In sentences like "the results show x, leading researchers to believe..." or "..., indicating that further research must be done" or "..., proving the validity of the theory..." etc

is the -ing form after the comma a reduced form of "which is leading/indicating/proving" or is it a gerund? It seems like it shouldn't be a gerund because the rest of the sentence feels like a complement to some kind of verb phrase, but saying "which is +-ing" sounds so unnatural.

I work at an academic language support service and a student asked me why the -ing form is so prevalent after commas and what the reason is for putting it there.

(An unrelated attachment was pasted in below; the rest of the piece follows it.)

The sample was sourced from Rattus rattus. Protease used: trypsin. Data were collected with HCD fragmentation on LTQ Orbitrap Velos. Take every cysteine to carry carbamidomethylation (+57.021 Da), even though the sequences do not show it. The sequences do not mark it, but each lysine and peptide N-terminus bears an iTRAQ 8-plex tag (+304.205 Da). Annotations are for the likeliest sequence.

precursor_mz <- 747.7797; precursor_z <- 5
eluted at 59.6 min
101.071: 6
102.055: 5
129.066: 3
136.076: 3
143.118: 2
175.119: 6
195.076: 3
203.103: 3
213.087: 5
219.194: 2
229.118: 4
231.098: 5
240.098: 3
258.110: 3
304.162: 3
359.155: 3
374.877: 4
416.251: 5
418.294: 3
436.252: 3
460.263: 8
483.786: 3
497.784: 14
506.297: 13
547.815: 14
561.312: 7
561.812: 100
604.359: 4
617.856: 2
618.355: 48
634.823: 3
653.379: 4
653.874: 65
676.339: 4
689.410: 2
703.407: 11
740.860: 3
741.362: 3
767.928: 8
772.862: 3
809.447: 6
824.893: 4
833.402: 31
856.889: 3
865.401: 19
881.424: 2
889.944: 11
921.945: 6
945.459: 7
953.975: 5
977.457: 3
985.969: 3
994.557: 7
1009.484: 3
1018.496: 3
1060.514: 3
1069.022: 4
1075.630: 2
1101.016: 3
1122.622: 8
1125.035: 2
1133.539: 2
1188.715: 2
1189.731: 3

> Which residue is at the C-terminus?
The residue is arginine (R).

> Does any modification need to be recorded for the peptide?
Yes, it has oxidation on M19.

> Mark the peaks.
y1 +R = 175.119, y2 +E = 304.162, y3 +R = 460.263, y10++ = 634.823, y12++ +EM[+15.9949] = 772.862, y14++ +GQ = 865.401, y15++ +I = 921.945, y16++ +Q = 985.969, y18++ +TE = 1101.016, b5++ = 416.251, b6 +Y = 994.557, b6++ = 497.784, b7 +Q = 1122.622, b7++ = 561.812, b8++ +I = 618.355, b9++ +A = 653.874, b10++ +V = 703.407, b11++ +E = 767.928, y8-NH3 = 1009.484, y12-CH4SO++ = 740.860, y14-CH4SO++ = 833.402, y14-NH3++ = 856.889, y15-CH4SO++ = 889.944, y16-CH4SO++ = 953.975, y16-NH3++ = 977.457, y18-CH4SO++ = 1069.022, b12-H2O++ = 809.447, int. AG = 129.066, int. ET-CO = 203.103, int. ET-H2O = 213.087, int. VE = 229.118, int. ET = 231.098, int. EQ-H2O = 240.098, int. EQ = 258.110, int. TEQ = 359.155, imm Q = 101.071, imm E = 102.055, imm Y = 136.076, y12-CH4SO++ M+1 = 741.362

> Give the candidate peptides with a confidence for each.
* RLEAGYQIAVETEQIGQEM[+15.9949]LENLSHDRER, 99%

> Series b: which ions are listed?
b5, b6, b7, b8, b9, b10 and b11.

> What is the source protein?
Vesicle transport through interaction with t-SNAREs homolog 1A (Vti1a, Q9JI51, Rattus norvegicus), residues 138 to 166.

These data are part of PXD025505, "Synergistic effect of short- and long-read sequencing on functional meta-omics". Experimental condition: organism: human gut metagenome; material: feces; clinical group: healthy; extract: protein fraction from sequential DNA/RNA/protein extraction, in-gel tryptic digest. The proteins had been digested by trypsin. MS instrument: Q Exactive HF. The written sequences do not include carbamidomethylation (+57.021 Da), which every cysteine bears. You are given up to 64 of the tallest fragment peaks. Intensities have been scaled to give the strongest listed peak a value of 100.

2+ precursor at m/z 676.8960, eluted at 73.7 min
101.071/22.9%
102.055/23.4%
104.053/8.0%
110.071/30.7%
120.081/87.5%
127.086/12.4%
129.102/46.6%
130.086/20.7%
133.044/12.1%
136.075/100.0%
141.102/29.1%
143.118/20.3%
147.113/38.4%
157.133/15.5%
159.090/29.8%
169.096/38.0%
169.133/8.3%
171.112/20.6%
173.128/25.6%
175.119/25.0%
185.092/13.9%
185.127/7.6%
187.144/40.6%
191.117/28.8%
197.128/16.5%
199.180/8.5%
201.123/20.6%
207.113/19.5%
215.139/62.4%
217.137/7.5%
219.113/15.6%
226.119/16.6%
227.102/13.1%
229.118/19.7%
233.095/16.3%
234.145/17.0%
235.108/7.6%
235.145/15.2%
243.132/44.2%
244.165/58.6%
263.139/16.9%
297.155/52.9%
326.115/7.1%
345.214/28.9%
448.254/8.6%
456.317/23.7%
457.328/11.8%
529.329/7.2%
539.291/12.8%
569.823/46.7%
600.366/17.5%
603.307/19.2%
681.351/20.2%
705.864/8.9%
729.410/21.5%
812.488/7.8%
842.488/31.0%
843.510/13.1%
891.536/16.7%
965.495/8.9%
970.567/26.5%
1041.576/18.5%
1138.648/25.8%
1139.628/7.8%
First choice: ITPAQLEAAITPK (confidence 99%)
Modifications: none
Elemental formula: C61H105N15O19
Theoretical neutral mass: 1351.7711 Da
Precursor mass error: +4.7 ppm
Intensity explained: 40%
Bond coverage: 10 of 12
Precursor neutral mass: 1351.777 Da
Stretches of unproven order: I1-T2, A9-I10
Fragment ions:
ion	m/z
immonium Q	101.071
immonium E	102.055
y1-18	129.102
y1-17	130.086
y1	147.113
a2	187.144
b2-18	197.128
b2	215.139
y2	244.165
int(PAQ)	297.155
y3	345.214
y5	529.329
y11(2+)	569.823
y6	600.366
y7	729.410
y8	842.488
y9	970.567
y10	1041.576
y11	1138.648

It feels like those -ing forms are almost adverbial, but I'm not really sure.

1 Answer 1


You have there examples of a participle phrase or present-participle phrase. This type of participle phrase typically acts as an adjective, modifying the subject of the main clause it is attached to (this is even clearer if you put the participle phrase first in the sentence, which puts it next to the subject without altering the meaning).

source: grammar.com

  • 1
    They are adverbial.
    – AmI
    May 10, 2019 at 4:14

Your Answer

By clicking “Post Your Answer”, you agree to our terms of service, privacy policy and cookie policy

Not the answer you're looking for? Browse other questions tagged or ask your own question.